Strong competition for a number of key works gave a major lift to the latest round of Old Master auctions in London.

While some of the lesser material on offer met with flatter demand, certain pictures seemed to benefit from both greater international interest as well as some crossover bidding from buyers who usually focus on other sectors.

This was particularly the case at Sotheby's evening sale last night as bidders from 33 countries participated in the auction, the highest ever at one their Old Master sales. The star lot of the night was El Greco's (1541-1614) Saint Dominic in Prayer, a powerful and expressive example of his many devotional pictures of saints.

The 2ft 6in x 23in (75 x 58cm) oil on canvas had never been offered at auction before and came from the collection of the late Dr Gustav Rau whose collection is being sold to benefit UNICEF Germany. It was estimated at £3m-5m.

Few such works remain in private hands and, on the night, it duly attracted three interested parties on the telephone. As the bidding reached £7.1m, the saleroom staff at the front of the room had to scramble as the phone line of the eventual buyer was temporarily lost. Meanwhile the unflappable auctioneer Henry Wyndham quipped from the rostrum: "Don't worry, I'm here all day."

With the phone line restored, the painting was eventually knocked down at £8.1m to the aforementioned buyer who was operating through a Russia-speaking member of Sotheby's client services department.

The price was a record for El Greco, beating the premium-inclusive £3.5m seen for Christ on the Cross back in July 2000 at Sotheby's London which was bought by the Getty Museum.

Sotheby's co-chairman of Old Master paintings Alex Bell said after the sale that the current picture "drew bidding beyond the traditional Old Master Market" and confirmed that there had also been underbidding from Asia.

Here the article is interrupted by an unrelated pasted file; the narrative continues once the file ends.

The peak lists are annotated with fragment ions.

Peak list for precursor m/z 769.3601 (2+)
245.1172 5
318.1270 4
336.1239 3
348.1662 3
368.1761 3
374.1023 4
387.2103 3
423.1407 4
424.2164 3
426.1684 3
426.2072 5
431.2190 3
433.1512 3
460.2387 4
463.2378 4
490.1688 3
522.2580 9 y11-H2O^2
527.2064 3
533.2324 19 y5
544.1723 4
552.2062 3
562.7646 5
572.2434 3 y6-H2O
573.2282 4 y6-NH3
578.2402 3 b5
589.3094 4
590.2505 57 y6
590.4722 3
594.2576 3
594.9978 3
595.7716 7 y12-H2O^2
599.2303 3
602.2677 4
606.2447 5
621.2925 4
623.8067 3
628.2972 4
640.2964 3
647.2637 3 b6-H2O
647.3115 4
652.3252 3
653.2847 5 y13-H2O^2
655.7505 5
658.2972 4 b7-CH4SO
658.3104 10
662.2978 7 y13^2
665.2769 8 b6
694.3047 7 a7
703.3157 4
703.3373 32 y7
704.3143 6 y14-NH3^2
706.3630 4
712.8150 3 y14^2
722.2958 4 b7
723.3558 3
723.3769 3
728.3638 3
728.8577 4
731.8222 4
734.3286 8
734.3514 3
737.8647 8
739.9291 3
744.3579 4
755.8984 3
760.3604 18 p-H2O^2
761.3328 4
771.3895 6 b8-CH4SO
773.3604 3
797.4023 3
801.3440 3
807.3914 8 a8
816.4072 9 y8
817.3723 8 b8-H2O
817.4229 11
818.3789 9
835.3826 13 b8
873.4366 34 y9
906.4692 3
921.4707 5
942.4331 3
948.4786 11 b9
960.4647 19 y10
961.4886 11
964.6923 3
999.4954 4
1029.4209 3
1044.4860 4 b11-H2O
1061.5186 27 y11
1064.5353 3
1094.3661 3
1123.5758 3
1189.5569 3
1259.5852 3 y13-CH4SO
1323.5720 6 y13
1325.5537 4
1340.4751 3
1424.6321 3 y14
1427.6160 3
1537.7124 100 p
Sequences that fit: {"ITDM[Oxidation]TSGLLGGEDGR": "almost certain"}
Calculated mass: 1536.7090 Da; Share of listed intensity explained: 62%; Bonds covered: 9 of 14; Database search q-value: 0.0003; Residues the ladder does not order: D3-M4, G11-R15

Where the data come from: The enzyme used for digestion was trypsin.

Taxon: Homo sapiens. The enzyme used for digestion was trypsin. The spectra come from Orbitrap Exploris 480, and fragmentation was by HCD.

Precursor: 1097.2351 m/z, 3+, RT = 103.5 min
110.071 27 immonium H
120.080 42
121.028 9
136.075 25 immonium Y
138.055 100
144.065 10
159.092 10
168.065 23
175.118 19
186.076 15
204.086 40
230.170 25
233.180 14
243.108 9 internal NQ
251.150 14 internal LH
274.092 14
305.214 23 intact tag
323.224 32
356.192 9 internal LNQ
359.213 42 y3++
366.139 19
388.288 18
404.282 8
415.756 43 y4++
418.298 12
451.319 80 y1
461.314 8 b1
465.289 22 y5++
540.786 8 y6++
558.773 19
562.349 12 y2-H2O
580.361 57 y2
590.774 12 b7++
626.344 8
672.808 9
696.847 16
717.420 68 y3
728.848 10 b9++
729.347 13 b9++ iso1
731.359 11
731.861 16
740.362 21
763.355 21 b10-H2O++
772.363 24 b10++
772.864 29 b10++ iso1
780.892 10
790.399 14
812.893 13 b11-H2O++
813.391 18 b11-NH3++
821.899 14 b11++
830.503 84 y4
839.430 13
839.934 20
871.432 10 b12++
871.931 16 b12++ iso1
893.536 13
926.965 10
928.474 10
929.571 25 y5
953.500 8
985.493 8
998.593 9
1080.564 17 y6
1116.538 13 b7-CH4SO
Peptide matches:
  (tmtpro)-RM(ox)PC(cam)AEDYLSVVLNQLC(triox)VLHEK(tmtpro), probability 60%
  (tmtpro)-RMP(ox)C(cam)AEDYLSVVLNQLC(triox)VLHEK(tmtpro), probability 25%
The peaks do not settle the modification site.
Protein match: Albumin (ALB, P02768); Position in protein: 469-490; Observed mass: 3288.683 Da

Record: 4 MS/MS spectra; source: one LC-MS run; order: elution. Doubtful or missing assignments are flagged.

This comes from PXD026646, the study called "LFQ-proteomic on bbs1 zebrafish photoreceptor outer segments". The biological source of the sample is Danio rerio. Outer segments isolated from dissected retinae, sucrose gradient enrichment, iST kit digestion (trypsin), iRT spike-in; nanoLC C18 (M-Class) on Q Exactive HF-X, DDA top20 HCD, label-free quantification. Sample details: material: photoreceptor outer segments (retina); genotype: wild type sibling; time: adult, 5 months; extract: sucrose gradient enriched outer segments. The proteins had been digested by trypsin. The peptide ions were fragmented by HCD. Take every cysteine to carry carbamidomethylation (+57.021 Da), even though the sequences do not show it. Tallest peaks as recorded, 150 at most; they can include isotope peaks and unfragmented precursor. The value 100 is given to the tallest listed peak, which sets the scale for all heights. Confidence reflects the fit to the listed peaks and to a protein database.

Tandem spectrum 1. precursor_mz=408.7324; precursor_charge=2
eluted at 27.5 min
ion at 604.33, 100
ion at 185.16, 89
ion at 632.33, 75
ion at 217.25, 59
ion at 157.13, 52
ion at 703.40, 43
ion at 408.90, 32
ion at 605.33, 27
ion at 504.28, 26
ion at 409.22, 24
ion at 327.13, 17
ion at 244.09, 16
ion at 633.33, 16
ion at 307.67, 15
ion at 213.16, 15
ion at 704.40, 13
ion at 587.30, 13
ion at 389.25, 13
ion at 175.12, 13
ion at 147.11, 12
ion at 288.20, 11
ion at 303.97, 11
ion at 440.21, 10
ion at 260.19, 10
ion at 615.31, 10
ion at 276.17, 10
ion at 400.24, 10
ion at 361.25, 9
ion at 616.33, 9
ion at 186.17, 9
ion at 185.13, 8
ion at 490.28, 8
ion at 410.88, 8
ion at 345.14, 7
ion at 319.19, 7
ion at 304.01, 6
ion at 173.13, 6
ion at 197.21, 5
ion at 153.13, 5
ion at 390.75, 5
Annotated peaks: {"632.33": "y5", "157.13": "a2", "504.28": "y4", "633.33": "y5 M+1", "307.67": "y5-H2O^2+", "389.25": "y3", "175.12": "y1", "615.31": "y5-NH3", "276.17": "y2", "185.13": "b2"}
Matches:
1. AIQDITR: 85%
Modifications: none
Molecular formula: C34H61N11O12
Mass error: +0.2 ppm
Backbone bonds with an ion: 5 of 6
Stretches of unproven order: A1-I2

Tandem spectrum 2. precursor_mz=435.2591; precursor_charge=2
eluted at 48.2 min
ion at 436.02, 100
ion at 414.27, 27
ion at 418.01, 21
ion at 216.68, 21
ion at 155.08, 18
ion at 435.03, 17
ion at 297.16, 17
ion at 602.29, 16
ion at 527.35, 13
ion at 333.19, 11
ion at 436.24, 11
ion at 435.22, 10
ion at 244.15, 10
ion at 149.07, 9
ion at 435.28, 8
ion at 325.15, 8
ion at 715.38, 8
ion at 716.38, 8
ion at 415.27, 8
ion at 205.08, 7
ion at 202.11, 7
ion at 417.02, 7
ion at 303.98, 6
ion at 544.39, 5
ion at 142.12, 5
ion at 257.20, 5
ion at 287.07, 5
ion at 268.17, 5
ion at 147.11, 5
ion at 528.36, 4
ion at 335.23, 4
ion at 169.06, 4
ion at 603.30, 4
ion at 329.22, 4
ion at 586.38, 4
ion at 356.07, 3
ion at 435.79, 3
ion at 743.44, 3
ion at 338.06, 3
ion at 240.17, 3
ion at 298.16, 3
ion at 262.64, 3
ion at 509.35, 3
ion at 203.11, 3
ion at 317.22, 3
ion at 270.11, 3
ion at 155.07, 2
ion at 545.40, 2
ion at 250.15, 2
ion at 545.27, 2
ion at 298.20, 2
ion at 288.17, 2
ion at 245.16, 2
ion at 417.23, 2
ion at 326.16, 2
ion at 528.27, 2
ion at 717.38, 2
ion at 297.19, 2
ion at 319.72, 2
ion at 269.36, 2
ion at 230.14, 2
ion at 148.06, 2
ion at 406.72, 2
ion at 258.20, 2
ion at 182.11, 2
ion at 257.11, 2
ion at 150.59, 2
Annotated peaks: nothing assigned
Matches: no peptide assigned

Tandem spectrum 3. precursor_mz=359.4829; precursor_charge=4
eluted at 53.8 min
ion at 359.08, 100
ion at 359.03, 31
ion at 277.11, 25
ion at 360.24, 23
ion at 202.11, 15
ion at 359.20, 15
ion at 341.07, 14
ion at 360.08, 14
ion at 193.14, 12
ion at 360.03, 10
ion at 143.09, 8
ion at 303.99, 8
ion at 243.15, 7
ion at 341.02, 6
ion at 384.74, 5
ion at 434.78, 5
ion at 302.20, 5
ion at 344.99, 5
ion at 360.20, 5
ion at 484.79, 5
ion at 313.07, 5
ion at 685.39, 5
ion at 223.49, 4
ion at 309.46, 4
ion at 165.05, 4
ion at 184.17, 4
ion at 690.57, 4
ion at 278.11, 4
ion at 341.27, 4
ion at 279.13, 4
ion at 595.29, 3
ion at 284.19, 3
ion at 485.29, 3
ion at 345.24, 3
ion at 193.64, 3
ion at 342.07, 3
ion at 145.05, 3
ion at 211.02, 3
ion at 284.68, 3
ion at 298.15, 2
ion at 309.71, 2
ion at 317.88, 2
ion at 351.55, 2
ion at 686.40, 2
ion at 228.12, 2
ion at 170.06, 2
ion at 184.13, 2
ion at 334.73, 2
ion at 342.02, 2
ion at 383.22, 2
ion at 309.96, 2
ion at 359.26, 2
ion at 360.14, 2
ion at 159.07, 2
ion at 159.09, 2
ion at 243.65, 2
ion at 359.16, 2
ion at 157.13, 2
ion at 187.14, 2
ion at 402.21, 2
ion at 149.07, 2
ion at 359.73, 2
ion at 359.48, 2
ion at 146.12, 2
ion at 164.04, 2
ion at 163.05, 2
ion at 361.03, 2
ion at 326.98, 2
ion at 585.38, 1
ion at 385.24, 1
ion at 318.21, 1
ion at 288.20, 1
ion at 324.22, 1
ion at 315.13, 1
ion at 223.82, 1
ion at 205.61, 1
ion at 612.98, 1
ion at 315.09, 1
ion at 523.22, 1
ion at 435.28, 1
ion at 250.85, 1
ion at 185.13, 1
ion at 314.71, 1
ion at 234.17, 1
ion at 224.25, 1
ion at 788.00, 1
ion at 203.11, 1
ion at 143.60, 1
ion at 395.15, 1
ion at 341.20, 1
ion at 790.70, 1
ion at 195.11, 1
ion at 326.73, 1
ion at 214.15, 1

"We're now firmly in a new era where clients from new markets are collecting Old Masters in new ways," he said. "Our response has been to offer the most exciting and diverse works we can find - and to present them a more contemporary way."

Another El Greco at Sotheby's was also knocked down to a Russia-speaking client. It was in fact another version of Christ on the Cross although around twice the size of the work they sold in the same room back in 2000. The current picture came to auction from descendants of the Spanish artist Ignacio Zuloaga but, with bidders clearly favouring the Saint Dominic picture which was the more arresting image, this example sold at a low-estimate £3m.

Vernet's Avignon

Elsewhere at Sotheby's, a number of other works made impressive prices. Among the eight artists' records was the £4.7m seen for A View of Avignon by Claude-Joseph Vernet (1714-1789) which drew interest on the phone but sold to a buyer in the room.

A handsome vista from 1757, it was the artist's only recorded view of his birthplace. The 3ft 3in x 6ft (99cm x 1.83m) oil on canvas showed the Papal Palace of Avignon, the medieval walls and the ruins of the 12th century Pont Saint-Bénezet to the left.

Consigned by an English vendor whose father had bought it from London dealers Arthur Tooth & Sons in the 1950s, it was in excellent condition and was estimated at £3m-5m.

The previous high for Vernet was a seascape which made $6.2m (£4.1m) at Sotheby's New York in January 2011.

Ruysch Record

Among a number of Dutch golden age paintings doing well was a still life by Rachel Ruysch (1664-1750). Estimated at £1m-1.5m, the 2ft 11in x 2ft 4in (89 x 71cm) oil on canvas from 1710 was a particularly fine example with exuberant roses, tuilips and other flowers as well as a butterfly on one of the stems and a bee in the sunflower. When originally commissioned, the artist had been paid a substantial 1300 guilders for the picture, while when it last it sold at auction at Christie's in 1912 it made 200 guineas.